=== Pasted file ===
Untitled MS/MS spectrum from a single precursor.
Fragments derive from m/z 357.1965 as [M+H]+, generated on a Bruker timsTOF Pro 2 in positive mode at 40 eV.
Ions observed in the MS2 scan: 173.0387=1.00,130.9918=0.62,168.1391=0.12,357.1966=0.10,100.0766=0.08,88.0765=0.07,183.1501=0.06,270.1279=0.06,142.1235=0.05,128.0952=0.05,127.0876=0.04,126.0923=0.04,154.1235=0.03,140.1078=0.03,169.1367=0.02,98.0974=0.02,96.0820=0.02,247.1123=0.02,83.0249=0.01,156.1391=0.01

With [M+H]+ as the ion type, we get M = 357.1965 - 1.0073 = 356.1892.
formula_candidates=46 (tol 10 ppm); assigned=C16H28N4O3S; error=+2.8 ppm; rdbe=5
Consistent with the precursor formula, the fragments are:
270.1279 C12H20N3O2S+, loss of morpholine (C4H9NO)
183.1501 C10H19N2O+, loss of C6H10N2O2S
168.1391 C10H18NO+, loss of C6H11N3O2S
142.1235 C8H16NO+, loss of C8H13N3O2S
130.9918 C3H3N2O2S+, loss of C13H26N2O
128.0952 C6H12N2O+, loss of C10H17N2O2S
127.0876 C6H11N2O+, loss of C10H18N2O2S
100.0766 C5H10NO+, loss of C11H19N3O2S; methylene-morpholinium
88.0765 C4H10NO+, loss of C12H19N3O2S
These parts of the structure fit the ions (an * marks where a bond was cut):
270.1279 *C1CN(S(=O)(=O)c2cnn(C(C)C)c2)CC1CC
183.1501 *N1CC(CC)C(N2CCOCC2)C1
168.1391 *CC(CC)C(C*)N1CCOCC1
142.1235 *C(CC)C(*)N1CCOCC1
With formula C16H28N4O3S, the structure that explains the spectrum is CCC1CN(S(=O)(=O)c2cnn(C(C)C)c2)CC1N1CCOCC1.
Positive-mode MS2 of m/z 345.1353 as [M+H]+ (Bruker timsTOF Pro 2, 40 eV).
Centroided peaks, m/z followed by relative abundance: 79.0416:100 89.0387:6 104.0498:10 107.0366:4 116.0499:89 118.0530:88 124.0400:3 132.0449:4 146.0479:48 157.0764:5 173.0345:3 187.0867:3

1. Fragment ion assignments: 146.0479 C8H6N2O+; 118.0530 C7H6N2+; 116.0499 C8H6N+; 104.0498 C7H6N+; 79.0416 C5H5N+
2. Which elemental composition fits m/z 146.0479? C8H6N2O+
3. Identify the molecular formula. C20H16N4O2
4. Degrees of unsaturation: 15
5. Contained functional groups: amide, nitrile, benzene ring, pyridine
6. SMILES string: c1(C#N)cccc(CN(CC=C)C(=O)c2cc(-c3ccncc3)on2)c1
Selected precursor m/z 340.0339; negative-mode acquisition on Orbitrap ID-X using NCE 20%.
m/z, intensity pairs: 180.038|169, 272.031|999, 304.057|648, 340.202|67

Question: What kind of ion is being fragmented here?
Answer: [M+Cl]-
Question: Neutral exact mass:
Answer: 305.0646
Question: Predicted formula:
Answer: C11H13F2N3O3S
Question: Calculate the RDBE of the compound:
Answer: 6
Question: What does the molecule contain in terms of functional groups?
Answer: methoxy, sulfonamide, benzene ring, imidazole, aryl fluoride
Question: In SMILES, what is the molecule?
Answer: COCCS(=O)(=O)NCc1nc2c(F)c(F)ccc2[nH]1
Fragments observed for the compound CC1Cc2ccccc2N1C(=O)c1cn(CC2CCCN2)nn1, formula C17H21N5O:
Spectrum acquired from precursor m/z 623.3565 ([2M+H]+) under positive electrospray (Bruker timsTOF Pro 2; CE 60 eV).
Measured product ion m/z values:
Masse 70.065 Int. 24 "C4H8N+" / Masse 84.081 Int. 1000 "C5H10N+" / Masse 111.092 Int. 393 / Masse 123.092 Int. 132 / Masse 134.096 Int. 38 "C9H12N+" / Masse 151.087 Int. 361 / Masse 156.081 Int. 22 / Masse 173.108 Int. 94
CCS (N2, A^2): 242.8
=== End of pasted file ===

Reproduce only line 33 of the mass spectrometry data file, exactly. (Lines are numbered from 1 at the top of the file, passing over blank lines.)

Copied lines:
Answer: [M+Cl]-